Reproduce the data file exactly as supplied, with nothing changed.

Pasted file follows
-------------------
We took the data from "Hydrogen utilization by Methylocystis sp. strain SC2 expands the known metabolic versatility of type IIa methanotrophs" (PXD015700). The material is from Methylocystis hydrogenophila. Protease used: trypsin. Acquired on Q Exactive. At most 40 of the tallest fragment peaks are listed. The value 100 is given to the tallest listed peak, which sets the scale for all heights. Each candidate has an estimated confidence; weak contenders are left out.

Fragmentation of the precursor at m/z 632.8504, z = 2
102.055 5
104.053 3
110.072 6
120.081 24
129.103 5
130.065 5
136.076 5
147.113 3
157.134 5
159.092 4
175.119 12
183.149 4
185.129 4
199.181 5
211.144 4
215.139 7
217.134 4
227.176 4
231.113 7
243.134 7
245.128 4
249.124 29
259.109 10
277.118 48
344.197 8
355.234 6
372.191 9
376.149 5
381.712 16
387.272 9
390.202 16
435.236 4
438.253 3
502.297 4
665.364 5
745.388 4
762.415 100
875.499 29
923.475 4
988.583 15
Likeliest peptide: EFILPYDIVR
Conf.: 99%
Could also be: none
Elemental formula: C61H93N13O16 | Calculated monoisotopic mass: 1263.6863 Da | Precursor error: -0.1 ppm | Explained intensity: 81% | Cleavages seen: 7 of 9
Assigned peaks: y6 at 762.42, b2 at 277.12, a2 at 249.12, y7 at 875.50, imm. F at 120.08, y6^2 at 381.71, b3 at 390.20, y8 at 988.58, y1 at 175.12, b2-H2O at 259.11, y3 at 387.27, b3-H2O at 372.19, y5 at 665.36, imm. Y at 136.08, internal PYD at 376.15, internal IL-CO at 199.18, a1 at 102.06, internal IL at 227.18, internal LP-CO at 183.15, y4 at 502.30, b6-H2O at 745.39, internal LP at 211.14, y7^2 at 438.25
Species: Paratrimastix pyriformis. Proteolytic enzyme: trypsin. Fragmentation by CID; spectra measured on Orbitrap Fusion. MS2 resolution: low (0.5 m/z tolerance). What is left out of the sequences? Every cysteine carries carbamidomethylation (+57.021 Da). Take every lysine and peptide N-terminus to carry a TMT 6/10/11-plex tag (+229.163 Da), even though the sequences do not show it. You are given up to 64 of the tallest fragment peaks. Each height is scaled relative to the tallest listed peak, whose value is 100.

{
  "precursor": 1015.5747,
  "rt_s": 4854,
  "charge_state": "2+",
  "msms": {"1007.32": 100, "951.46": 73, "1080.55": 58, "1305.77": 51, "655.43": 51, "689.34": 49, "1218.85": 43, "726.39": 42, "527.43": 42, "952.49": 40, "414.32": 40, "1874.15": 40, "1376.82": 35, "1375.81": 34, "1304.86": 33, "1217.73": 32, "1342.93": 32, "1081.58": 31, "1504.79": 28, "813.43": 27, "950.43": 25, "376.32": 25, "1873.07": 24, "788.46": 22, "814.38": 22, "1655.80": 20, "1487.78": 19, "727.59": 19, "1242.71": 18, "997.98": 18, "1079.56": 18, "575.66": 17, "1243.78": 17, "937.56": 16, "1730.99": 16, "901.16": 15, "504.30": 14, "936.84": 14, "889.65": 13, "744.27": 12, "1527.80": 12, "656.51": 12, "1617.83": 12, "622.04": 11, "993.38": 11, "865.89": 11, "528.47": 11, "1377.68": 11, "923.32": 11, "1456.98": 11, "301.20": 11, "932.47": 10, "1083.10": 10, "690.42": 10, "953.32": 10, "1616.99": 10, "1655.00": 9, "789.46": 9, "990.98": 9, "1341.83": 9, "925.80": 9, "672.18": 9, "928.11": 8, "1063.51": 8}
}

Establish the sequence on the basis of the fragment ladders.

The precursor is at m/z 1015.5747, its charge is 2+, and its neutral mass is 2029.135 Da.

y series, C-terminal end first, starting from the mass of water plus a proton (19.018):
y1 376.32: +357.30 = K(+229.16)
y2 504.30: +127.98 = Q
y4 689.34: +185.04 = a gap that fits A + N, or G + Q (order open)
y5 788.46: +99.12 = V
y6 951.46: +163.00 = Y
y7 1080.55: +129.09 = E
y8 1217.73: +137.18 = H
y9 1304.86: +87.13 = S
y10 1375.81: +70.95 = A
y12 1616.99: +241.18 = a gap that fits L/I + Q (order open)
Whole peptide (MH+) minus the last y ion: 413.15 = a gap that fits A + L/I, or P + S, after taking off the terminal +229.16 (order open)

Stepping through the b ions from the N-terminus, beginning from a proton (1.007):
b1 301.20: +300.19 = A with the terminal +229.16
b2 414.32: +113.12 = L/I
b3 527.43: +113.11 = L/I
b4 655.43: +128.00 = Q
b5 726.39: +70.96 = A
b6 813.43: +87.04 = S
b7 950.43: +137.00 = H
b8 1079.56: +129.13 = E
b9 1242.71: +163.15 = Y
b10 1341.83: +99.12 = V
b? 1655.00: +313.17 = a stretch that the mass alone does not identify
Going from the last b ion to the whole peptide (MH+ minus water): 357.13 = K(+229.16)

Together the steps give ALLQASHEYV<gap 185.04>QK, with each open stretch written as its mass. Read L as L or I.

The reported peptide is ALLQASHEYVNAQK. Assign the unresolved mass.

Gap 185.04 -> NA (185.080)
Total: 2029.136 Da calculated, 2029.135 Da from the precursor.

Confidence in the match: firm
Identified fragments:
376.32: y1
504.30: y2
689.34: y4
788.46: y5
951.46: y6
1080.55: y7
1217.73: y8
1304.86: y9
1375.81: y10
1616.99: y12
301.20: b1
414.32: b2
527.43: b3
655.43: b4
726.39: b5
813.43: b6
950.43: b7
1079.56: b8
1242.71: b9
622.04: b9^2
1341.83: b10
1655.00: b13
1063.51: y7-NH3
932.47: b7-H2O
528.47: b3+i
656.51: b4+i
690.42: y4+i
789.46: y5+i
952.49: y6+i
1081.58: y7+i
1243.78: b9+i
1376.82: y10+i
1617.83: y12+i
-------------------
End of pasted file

We took the data from "Hydrogen utilization by Methylocystis sp. strain SC2 expands the known metabolic versatility of type IIa methanotrophs" (PXD015700). The material is from Methylocystis hydrogenophila. Protease used: trypsin. Acquired on Q Exactive. At most 40 of the tallest fragment peaks are listed. The value 100 is given to the tallest listed peak, which sets the scale for all heights. Each candidate has an estimated confidence; weak contenders are left out.

Fragmentation of the precursor at m/z 632.8504, z = 2
102.055 5
104.053 3
110.072 6
120.081 24
129.103 5
130.065 5
136.076 5
147.113 3
157.134 5
159.092 4
175.119 12
183.149 4
185.129 4
199.181 5
211.144 4
215.139 7
217.134 4
227.176 4
231.113 7
243.134 7
245.128 4
249.124 29
259.109 10
277.118 48
344.197 8
355.234 6
372.191 9
376.149 5
381.712 16
387.272 9
390.202 16
435.236 4
438.253 3
502.297 4
665.364 5
745.388 4
762.415 100
875.499 29
923.475 4
988.583 15
Likeliest peptide: EFILPYDIVR
Conf.: 99%
Could also be: none
Elemental formula: C61H93N13O16 | Calculated monoisotopic mass: 1263.6863 Da | Precursor error: -0.1 ppm | Explained intensity: 81% | Cleavages seen: 7 of 9
Assigned peaks: y6 at 762.42, b2 at 277.12, a2 at 249.12, y7 at 875.50, imm. F at 120.08, y6^2 at 381.71, b3 at 390.20, y8 at 988.58, y1 at 175.12, b2-H2O at 259.11, y3 at 387.27, b3-H2O at 372.19, y5 at 665.36, imm. Y at 136.08, internal PYD at 376.15, internal IL-CO at 199.18, a1 at 102.06, internal IL at 227.18, internal LP-CO at 183.15, y4 at 502.30, b6-H2O at 745.39, internal LP at 211.14, y7^2 at 438.25
Species: Paratrimastix pyriformis. Proteolytic enzyme: trypsin. Fragmentation by CID; spectra measured on Orbitrap Fusion. MS2 resolution: low (0.5 m/z tolerance). What is left out of the sequences? Every cysteine carries carbamidomethylation (+57.021 Da). Take every lysine and peptide N-terminus to carry a TMT 6/10/11-plex tag (+229.163 Da), even though the sequences do not show it. You are given up to 64 of the tallest fragment peaks. Each height is scaled relative to the tallest listed peak, whose value is 100.

{
  "precursor": 1015.5747,
  "rt_s": 4854,
  "charge_state": "2+",
  "msms": {"1007.32": 100, "951.46": 73, "1080.55": 58, "1305.77": 51, "655.43": 51, "689.34": 49, "1218.85": 43, "726.39": 42, "527.43": 42, "952.49": 40, "414.32": 40, "1874.15": 40, "1376.82": 35, "1375.81": 34, "1304.86": 33, "1217.73": 32, "1342.93": 32, "1081.58": 31, "1504.79": 28, "813.43": 27, "950.43": 25, "376.32": 25, "1873.07": 24, "788.46": 22, "814.38": 22, "1655.80": 20, "1487.78": 19, "727.59": 19, "1242.71": 18, "997.98": 18, "1079.56": 18, "575.66": 17, "1243.78": 17, "937.56": 16, "1730.99": 16, "901.16": 15, "504.30": 14, "936.84": 14, "889.65": 13, "744.27": 12, "1527.80": 12, "656.51": 12, "1617.83": 12, "622.04": 11, "993.38": 11, "865.89": 11, "528.47": 11, "1377.68": 11, "923.32": 11, "1456.98": 11, "301.20": 11, "932.47": 10, "1083.10": 10, "690.42": 10, "953.32": 10, "1616.99": 10, "1655.00": 9, "789.46": 9, "990.98": 9, "1341.83": 9, "925.80": 9, "672.18": 9, "928.11": 8, "1063.51": 8}
}

Establish the sequence on the basis of the fragment ladders.

The precursor is at m/z 1015.5747, its charge is 2+, and its neutral mass is 2029.135 Da.

y series, C-terminal end first, starting from the mass of water plus a proton (19.018):
y1 376.32: +357.30 = K(+229.16)
y2 504.30: +127.98 = Q
y4 689.34: +185.04 = a gap that fits A + N, or G + Q (order open)
y5 788.46: +99.12 = V
y6 951.46: +163.00 = Y
y7 1080.55: +129.09 = E
y8 1217.73: +137.18 = H
y9 1304.86: +87.13 = S
y10 1375.81: +70.95 = A
y12 1616.99: +241.18 = a gap that fits L/I + Q (order open)
Whole peptide (MH+) minus the last y ion: 413.15 = a gap that fits A + L/I, or P + S, after taking off the terminal +229.16 (order open)

Stepping through the b ions from the N-terminus, beginning from a proton (1.007):
b1 301.20: +300.19 = A with the terminal +229.16
b2 414.32: +113.12 = L/I
b3 527.43: +113.11 = L/I
b4 655.43: +128.00 = Q
b5 726.39: +70.96 = A
b6 813.43: +87.04 = S
b7 950.43: +137.00 = H
b8 1079.56: +129.13 = E
b9 1242.71: +163.15 = Y
b10 1341.83: +99.12 = V
b? 1655.00: +313.17 = a stretch that the mass alone does not identify
Going from the last b ion to the whole peptide (MH+ minus water): 357.13 = K(+229.16)

Together the steps give ALLQASHEYV<gap 185.04>QK, with each open stretch written as its mass. Read L as L or I.

The reported peptide is ALLQASHEYVNAQK. Assign the unresolved mass.

Gap 185.04 -> NA (185.080)
Total: 2029.136 Da calculated, 2029.135 Da from the precursor.

Confidence in the match: firm
Identified fragments:
376.32: y1
504.30: y2
689.34: y4
788.46: y5
951.46: y6
1080.55: y7
1217.73: y8
1304.86: y9
1375.81: y10
1616.99: y12
301.20: b1
414.32: b2
527.43: b3
655.43: b4
726.39: b5
813.43: b6
950.43: b7
1079.56: b8
1242.71: b9
622.04: b9^2
1341.83: b10
1655.00: b13
1063.51: y7-NH3
932.47: b7-H2O
528.47: b3+i
656.51: b4+i
690.42: y4+i
789.46: y5+i
952.49: y6+i
1081.58: y7+i
1243.78: b9+i
1376.82: y10+i
1617.83: y12+i